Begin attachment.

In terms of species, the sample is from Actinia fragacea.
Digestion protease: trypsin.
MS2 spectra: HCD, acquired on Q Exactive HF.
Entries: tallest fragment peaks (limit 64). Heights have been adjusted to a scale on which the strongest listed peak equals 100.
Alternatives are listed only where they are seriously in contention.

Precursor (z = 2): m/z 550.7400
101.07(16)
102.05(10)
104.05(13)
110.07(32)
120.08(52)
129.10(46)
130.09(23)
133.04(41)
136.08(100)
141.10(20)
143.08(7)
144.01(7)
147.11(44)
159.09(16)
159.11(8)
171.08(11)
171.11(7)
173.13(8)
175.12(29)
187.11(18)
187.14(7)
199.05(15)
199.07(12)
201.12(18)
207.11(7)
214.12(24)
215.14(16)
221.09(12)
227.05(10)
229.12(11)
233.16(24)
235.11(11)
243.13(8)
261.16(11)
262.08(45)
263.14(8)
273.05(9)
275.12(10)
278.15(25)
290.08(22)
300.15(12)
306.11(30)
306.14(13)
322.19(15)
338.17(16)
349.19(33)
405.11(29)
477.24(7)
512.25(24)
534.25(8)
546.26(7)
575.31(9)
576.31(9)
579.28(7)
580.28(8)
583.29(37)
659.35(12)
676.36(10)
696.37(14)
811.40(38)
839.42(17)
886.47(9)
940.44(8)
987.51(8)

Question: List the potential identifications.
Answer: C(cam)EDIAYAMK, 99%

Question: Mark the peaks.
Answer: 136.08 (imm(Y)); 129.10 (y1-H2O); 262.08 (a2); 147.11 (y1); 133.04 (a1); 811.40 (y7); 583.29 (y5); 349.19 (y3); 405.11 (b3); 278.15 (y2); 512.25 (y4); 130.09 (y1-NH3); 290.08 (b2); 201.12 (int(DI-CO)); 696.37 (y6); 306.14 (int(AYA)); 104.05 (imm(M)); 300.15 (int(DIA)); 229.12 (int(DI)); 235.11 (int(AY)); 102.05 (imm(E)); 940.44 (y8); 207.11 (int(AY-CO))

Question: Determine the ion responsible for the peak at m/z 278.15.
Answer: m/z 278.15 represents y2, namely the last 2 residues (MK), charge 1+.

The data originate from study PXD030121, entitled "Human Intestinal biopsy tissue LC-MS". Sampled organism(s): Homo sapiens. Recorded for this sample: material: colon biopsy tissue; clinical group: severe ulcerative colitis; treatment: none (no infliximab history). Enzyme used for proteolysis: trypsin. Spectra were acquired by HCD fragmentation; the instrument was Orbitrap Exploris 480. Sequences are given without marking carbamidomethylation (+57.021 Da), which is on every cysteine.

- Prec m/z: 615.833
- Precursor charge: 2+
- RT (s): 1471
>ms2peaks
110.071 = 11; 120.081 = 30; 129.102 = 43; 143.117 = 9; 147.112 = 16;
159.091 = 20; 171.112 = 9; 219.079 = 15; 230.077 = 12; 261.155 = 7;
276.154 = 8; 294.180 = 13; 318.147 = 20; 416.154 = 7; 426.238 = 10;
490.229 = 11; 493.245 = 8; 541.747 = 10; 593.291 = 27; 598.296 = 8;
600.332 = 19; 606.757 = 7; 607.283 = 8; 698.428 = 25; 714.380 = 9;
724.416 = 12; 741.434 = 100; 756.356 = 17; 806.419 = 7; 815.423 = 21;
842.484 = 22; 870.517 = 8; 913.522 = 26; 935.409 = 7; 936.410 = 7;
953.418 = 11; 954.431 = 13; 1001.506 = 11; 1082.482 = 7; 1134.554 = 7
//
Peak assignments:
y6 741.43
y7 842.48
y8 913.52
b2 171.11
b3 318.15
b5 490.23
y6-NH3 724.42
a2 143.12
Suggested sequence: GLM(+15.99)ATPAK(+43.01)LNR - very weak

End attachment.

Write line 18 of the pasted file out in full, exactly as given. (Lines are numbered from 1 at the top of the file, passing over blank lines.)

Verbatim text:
144.01(7)